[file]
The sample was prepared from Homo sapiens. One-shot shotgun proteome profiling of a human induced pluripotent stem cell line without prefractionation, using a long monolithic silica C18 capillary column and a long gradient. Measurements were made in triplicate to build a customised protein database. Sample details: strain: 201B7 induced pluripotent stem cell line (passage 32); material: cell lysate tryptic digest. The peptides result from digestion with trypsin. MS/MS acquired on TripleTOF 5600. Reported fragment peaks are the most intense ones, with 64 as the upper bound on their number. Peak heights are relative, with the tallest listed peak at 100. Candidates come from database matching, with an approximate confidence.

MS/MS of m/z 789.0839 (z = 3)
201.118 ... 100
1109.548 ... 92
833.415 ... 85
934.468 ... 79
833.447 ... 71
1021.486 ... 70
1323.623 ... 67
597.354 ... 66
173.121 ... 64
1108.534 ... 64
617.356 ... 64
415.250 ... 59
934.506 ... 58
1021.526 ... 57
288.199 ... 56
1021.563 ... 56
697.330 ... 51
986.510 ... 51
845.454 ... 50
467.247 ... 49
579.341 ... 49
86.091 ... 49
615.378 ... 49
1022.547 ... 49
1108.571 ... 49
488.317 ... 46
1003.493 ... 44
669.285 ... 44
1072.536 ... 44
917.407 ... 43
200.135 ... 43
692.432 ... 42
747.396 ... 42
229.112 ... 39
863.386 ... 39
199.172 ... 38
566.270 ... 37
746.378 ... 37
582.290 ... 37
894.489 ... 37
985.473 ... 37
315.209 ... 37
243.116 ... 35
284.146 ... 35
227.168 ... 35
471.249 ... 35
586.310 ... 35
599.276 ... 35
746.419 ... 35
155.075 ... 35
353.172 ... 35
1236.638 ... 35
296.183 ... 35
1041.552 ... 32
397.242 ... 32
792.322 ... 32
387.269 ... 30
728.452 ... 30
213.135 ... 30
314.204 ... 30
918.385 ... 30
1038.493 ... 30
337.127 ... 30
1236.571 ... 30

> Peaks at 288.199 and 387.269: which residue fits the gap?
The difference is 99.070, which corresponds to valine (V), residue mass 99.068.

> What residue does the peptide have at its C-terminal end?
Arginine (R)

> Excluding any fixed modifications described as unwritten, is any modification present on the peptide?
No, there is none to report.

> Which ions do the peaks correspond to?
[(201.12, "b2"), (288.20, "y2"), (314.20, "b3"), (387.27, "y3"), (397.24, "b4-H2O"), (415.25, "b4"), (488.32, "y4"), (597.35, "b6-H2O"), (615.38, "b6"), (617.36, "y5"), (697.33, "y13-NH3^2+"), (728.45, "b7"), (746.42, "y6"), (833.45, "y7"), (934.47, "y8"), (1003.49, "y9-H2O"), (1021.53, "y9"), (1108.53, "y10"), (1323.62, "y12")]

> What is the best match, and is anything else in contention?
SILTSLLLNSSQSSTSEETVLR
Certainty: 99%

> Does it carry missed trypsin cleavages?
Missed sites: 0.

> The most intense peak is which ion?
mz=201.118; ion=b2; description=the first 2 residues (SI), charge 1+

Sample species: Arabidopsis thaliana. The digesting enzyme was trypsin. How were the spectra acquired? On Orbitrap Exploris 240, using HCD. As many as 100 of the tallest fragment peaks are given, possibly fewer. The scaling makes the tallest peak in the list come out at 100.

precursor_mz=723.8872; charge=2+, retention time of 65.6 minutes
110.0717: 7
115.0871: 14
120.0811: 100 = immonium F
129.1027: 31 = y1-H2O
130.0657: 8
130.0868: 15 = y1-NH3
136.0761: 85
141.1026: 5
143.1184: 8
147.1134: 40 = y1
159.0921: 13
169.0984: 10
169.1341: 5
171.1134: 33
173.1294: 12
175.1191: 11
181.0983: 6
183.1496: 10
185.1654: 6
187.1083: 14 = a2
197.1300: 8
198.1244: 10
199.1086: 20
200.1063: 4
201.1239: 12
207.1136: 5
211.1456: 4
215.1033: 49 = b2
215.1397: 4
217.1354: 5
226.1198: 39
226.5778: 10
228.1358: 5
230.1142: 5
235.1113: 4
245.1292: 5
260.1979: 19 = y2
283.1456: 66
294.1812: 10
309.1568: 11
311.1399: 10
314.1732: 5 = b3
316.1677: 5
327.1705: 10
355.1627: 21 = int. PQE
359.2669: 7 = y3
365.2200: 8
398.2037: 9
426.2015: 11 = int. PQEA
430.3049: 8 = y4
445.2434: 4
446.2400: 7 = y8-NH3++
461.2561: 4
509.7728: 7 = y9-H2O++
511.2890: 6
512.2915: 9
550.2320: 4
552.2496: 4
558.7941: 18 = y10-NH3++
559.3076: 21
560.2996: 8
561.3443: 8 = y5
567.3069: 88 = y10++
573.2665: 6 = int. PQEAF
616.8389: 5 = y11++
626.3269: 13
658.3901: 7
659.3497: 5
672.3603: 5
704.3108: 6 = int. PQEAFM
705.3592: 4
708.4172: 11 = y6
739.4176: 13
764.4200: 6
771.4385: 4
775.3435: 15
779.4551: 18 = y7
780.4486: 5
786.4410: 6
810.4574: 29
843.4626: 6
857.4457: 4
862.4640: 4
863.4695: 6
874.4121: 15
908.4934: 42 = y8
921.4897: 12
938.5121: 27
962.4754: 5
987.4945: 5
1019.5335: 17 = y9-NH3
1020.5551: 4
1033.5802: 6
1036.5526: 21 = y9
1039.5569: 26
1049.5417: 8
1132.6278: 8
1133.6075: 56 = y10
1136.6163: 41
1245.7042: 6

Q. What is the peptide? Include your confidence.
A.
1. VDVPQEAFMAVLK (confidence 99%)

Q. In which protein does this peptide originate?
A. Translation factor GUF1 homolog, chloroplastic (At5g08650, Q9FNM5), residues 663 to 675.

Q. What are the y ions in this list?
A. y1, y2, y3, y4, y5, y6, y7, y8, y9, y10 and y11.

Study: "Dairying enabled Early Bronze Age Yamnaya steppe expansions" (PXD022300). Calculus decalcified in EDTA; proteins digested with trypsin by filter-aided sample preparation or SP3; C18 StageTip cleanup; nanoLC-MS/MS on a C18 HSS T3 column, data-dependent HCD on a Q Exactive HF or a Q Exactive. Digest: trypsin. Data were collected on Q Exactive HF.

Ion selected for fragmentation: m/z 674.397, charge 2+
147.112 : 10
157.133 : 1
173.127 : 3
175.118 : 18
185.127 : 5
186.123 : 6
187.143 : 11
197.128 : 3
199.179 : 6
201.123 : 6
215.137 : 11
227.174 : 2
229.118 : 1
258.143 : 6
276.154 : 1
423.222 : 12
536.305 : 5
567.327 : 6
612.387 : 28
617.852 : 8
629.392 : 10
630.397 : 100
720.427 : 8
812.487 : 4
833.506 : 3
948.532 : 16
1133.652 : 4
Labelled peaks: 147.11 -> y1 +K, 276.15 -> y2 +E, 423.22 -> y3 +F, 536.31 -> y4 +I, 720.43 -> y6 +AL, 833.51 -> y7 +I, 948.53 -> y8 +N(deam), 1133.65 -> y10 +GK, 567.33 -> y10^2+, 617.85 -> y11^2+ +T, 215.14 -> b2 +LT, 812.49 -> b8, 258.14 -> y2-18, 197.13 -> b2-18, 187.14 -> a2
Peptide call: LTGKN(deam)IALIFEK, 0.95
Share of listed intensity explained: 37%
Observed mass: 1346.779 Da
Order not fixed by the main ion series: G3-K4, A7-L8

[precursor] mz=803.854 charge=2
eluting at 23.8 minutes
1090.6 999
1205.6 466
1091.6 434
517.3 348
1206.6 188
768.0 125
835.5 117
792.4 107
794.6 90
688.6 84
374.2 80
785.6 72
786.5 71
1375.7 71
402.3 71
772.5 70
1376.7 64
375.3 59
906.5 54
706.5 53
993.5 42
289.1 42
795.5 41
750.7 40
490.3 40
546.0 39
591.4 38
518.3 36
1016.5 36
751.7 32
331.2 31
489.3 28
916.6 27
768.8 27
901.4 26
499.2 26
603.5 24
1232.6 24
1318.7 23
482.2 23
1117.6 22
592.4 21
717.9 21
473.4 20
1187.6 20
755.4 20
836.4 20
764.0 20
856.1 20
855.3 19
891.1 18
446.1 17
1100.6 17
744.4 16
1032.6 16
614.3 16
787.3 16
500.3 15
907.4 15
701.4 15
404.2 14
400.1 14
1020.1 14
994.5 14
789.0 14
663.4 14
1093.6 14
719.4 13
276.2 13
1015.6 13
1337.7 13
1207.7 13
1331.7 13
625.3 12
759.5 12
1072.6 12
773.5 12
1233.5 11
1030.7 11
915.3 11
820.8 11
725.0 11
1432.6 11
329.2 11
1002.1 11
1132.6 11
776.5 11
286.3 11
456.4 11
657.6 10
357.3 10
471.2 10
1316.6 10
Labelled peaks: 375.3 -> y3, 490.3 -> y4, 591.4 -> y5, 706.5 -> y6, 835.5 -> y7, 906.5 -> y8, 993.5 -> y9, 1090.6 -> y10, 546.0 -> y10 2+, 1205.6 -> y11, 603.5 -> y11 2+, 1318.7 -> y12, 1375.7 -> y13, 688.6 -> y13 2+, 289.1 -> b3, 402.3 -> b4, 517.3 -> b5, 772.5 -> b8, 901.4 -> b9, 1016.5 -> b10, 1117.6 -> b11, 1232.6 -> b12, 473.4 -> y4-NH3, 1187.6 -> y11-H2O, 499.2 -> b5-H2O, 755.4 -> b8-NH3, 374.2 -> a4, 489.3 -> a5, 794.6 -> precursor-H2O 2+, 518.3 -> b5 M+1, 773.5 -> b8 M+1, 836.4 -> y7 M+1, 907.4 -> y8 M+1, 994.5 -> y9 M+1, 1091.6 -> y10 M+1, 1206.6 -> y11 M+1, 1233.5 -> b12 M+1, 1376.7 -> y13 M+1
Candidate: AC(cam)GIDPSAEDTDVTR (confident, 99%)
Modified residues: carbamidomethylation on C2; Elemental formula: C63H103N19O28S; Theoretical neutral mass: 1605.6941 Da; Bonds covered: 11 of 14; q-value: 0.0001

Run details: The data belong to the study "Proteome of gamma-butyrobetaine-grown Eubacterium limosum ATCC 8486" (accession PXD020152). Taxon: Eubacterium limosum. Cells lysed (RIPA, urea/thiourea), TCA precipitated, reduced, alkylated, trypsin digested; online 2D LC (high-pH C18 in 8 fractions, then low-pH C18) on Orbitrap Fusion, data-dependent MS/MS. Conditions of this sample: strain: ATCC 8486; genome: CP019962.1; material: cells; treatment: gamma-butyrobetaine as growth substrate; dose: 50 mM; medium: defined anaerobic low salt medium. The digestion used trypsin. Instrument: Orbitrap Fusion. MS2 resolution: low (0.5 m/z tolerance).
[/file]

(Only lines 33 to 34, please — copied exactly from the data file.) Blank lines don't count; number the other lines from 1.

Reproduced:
200.135 ... 43
692.432 ... 42